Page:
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HUNTINGTON — Valley Health Systems received 5,400 at-home COVID-19 test kits Wednesday to be distributed to more than 40 West Virginia locations.

Following President Joe Biden’s announcement Tuesday that 500 million free, at-home tests will be distributed throughout the United States, Valley Health Systems was chosen as one of the 50 sites to assist in distribution.

“There’s a need for rapid testing for patients to be able to understand pretty early on in their disease process if they have COVID-19 or not,” said Dr. Matt Weimer, vice president of health services and chief medical officer with Valley Health Systems. “As we see increasing numbers, as we understand the omicron variant is coming and we expect an increase in cases, it’s really important for the public to be able to know what they’re dealing with and to be able to take appropriate action quickly.”

Valley Health Systems will distribute the at-home test kits to about 40 locations throughout Cabell, Wayne, Lincoln, Putnam, Mason and Kanawha counties in West Virginia and Lawrence County, Ohio, over the next week. After initial distribution, Weimer said sites will coordinate with Valley Health to determine how many test kits each location needs in the future.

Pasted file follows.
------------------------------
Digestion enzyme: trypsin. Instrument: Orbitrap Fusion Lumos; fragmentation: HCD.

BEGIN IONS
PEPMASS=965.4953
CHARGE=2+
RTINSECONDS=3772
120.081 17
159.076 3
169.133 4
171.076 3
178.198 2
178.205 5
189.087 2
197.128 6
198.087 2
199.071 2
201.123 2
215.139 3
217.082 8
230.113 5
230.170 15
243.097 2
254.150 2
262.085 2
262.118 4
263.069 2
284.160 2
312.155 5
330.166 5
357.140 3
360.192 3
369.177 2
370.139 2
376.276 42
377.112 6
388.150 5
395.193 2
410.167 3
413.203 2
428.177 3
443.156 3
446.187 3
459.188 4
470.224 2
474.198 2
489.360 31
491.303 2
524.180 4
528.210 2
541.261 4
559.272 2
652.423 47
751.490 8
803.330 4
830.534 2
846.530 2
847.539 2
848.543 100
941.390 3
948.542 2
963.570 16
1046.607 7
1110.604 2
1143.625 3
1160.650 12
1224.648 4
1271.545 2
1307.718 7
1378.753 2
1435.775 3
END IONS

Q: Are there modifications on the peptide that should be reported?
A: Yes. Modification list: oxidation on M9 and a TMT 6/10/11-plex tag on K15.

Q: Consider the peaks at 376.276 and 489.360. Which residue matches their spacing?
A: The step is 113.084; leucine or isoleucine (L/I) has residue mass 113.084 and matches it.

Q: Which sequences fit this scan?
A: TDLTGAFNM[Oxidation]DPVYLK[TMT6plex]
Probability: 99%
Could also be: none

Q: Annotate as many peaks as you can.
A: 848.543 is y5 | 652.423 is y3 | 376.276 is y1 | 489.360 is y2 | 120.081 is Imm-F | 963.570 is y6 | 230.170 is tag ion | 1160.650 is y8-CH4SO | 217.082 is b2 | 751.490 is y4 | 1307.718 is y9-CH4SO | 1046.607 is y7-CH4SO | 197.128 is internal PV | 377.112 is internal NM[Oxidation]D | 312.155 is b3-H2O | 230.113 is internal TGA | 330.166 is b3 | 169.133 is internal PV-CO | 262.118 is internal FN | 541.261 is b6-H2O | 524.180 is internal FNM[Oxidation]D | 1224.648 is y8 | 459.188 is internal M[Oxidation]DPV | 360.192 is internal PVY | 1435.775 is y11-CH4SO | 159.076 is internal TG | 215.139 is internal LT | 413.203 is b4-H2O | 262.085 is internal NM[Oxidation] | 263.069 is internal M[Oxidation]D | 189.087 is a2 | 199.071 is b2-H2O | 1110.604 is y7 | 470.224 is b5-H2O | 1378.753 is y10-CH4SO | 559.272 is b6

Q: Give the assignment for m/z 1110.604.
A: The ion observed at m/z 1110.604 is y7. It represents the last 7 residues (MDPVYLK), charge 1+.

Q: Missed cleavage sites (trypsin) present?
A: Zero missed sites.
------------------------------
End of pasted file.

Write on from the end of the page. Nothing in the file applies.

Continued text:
The kits are most accurate when individuals are experiencing COVID-19 symptoms and the test is taken within six days of first seeing symptoms, Weimer said. Each kit also comes with two tests, so people can take a second test 24 to 48 hours after the first test to confirm results.

Ashley Houvouras, director of pharmacy, said in addition to Valley Health locations, the medical center will reach out during community events to provide the testing kits.

Houvouras said Valley Health intends to work with Harmony House, Branches Domestic Violence Shelter, homeless shelters and more to ensure people outside of their patients have access to at-home tests.

Houvouras said it is important for individuals testing at home to still isolate and remember to call Valley Health with questions regarding COVID-19 if they test positive in order to reduce the spread.

“Not only are people able to monitor and test themselves at home, but it’s very important to still isolate and quarantine if you’re testing yourself because you’re not going to have that outreach from the health department,” she said. “So you kind of want to make sure you’re still managing yourself.”

Weimer also encouraged individuals who test positive to reach out to health providers to discuss symptoms that can be managed at home and those that could lead to a hospital visit.

“We want to really help patients find that balance between home management where it’s safe and not taxing our system too much and when it’s time to go to the hospital,” he said.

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